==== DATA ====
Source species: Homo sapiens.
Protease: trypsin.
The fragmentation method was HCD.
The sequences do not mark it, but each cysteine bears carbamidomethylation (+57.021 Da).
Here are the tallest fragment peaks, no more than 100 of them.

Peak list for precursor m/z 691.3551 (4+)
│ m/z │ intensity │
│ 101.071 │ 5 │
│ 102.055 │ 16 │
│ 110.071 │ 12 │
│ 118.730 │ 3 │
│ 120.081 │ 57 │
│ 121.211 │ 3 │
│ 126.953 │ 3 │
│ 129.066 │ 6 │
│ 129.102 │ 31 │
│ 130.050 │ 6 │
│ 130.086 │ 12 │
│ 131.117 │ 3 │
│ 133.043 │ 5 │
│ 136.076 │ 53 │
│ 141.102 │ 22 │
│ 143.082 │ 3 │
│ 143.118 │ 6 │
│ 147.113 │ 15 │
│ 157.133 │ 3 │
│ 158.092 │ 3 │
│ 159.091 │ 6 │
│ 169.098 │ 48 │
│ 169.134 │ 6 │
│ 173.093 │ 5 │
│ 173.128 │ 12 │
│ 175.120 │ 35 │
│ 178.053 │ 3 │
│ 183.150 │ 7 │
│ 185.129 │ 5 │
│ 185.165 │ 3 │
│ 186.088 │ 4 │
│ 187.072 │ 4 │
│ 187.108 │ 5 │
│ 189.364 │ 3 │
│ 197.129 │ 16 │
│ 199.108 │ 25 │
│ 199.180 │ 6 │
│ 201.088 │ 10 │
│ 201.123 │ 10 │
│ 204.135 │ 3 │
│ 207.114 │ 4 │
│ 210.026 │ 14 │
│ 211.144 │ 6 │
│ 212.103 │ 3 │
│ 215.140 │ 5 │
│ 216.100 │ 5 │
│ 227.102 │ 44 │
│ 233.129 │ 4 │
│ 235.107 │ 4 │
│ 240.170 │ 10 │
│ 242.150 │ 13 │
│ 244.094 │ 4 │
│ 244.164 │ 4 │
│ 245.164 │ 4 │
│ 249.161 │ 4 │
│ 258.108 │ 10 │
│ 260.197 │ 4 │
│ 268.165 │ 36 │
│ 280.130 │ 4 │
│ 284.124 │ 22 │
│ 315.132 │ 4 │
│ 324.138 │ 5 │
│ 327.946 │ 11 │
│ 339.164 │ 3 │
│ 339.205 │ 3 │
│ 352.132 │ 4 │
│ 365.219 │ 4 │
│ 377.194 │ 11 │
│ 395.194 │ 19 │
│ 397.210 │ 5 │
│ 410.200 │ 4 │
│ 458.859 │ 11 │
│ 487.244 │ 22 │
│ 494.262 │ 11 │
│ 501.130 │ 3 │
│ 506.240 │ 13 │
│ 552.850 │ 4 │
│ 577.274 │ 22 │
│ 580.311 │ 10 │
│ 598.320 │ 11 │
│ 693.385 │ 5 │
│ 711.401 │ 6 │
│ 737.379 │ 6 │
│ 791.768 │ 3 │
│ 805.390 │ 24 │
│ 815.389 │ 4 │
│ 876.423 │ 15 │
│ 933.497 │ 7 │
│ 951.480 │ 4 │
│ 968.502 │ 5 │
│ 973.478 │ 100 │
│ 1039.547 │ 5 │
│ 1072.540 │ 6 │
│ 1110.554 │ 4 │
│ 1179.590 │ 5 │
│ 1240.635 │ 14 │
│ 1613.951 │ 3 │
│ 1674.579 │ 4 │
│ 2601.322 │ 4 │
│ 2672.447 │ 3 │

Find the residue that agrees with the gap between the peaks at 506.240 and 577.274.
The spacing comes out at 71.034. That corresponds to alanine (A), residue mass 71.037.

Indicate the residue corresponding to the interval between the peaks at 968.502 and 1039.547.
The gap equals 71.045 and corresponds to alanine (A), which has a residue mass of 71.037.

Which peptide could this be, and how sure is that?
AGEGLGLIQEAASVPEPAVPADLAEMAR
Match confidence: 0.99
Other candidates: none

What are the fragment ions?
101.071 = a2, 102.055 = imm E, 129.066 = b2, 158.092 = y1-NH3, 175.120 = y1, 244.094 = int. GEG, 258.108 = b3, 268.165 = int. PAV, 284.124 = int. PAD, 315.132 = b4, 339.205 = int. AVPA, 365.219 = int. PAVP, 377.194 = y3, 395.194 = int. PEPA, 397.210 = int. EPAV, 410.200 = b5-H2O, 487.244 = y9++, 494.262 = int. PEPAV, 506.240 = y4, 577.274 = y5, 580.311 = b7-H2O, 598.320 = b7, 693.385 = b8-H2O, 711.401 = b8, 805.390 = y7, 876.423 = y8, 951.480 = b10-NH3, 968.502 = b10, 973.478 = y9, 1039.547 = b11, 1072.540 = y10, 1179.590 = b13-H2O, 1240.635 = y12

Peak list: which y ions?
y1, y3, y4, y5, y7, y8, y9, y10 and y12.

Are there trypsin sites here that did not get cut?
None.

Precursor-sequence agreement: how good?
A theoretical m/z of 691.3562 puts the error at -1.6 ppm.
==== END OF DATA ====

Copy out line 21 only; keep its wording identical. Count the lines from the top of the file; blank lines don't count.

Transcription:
│ 136.076 │ 53 │